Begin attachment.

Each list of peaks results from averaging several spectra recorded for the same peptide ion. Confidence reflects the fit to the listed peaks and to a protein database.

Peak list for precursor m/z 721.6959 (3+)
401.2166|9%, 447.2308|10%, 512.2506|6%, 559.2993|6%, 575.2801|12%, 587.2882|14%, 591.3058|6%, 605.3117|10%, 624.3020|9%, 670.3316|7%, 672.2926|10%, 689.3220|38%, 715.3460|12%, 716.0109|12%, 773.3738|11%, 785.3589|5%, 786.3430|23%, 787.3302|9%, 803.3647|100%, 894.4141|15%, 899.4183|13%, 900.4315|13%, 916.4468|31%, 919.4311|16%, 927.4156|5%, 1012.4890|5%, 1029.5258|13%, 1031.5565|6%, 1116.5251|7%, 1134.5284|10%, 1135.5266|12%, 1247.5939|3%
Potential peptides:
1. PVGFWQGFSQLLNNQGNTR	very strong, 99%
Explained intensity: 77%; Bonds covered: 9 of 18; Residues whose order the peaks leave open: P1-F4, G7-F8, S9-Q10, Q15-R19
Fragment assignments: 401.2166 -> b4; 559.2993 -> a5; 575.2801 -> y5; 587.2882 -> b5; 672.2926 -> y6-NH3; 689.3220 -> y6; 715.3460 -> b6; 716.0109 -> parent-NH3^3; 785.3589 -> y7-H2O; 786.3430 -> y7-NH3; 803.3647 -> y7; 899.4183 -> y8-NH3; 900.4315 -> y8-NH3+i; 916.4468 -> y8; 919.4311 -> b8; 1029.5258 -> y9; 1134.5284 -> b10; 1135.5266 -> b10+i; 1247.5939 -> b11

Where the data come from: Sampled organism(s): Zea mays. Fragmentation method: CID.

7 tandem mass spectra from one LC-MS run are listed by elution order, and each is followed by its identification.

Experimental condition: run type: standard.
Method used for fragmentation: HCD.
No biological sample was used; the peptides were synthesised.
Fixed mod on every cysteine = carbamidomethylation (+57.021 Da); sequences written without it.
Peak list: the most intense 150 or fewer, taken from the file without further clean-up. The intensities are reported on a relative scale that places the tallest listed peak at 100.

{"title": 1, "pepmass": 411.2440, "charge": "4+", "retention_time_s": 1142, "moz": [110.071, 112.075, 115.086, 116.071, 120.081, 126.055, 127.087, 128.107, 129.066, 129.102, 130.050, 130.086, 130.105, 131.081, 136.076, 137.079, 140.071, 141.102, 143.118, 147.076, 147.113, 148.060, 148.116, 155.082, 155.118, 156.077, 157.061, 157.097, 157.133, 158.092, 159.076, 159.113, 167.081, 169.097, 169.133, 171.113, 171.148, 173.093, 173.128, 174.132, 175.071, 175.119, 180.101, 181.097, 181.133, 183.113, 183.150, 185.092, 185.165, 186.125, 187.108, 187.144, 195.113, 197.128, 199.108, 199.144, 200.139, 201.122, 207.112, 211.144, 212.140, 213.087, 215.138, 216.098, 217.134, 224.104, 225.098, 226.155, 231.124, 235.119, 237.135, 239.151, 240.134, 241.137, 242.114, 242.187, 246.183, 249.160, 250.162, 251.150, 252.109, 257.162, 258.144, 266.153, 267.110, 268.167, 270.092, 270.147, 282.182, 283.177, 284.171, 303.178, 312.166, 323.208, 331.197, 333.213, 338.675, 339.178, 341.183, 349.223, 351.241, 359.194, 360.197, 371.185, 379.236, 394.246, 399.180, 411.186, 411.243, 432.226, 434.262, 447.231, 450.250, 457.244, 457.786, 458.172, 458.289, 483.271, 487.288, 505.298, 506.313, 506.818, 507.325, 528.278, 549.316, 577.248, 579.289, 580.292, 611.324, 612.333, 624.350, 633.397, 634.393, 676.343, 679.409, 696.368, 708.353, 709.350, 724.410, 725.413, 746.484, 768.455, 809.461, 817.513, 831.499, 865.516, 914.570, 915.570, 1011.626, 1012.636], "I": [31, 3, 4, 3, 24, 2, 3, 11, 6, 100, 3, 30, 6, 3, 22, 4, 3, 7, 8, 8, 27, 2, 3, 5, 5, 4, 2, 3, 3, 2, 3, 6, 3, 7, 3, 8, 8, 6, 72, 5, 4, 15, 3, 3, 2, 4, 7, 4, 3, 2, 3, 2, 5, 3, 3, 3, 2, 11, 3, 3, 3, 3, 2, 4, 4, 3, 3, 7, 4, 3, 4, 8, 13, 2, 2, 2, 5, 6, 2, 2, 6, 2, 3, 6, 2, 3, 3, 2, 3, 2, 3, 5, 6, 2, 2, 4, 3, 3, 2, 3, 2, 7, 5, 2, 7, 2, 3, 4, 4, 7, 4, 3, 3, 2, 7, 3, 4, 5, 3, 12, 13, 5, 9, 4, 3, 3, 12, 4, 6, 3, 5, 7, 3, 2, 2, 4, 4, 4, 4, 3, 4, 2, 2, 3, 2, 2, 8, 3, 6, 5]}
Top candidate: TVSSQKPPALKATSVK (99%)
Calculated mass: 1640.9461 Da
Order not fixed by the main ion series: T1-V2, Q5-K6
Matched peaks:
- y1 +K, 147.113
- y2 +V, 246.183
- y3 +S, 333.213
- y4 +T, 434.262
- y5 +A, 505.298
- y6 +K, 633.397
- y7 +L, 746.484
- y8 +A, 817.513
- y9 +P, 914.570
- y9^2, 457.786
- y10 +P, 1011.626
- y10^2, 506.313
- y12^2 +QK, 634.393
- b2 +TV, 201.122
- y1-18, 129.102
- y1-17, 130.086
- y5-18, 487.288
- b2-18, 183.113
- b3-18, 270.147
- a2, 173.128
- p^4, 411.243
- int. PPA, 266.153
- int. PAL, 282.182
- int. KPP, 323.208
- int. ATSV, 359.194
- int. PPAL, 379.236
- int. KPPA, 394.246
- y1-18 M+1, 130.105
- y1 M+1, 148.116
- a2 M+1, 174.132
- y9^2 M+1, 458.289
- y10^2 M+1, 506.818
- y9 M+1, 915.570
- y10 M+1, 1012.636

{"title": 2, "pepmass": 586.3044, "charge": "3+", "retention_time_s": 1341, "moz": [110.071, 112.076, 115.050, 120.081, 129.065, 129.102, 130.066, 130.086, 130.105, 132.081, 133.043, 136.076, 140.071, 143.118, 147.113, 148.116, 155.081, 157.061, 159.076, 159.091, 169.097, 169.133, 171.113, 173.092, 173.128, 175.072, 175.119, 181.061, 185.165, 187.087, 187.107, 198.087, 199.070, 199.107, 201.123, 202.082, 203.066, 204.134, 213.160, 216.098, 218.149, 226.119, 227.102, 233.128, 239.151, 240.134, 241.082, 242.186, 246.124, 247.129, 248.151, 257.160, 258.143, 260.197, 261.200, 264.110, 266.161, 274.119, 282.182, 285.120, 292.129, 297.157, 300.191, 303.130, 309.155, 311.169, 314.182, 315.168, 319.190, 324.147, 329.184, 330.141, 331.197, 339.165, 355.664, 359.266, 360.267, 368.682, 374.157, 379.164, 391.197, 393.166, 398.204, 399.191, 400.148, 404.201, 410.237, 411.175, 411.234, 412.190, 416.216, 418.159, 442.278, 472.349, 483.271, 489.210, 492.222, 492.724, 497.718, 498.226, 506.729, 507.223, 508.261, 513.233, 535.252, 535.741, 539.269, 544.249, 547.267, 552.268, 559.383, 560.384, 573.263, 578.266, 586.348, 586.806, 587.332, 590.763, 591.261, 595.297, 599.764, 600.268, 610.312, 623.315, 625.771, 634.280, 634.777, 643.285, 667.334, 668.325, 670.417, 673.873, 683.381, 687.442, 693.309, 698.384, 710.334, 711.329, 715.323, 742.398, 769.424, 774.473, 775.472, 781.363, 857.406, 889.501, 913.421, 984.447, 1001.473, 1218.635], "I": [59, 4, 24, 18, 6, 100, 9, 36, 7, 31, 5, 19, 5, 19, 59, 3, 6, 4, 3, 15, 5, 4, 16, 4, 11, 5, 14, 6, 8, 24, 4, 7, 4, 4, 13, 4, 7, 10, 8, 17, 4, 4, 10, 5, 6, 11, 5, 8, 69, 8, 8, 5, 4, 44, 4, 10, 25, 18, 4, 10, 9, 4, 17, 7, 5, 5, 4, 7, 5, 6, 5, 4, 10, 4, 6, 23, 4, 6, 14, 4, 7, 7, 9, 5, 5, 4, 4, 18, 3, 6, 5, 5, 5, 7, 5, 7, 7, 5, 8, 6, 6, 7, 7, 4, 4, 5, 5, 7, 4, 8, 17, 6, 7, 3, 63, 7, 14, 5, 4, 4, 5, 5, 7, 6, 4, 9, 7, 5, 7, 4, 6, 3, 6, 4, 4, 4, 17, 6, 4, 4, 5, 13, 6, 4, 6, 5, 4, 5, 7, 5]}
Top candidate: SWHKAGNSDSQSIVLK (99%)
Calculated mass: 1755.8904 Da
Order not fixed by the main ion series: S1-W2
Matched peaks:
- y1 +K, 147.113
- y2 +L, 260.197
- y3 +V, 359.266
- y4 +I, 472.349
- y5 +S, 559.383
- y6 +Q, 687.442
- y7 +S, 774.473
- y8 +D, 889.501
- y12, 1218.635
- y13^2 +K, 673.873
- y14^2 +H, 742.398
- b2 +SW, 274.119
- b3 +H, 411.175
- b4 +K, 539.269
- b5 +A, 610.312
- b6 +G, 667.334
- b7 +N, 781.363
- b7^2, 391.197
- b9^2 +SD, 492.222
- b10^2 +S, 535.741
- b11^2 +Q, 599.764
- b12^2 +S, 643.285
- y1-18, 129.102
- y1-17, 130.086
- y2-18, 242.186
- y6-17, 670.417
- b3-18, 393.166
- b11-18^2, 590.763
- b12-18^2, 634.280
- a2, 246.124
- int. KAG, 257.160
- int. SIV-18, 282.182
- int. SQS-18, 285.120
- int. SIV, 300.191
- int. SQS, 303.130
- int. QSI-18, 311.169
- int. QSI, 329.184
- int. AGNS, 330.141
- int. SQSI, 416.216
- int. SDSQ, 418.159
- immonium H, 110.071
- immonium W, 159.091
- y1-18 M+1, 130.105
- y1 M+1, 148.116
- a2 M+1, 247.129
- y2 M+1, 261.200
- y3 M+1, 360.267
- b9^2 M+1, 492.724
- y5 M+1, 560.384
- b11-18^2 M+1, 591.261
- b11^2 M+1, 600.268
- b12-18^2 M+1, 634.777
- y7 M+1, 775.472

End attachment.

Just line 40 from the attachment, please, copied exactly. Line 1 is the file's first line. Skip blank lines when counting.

- p^4, 411.243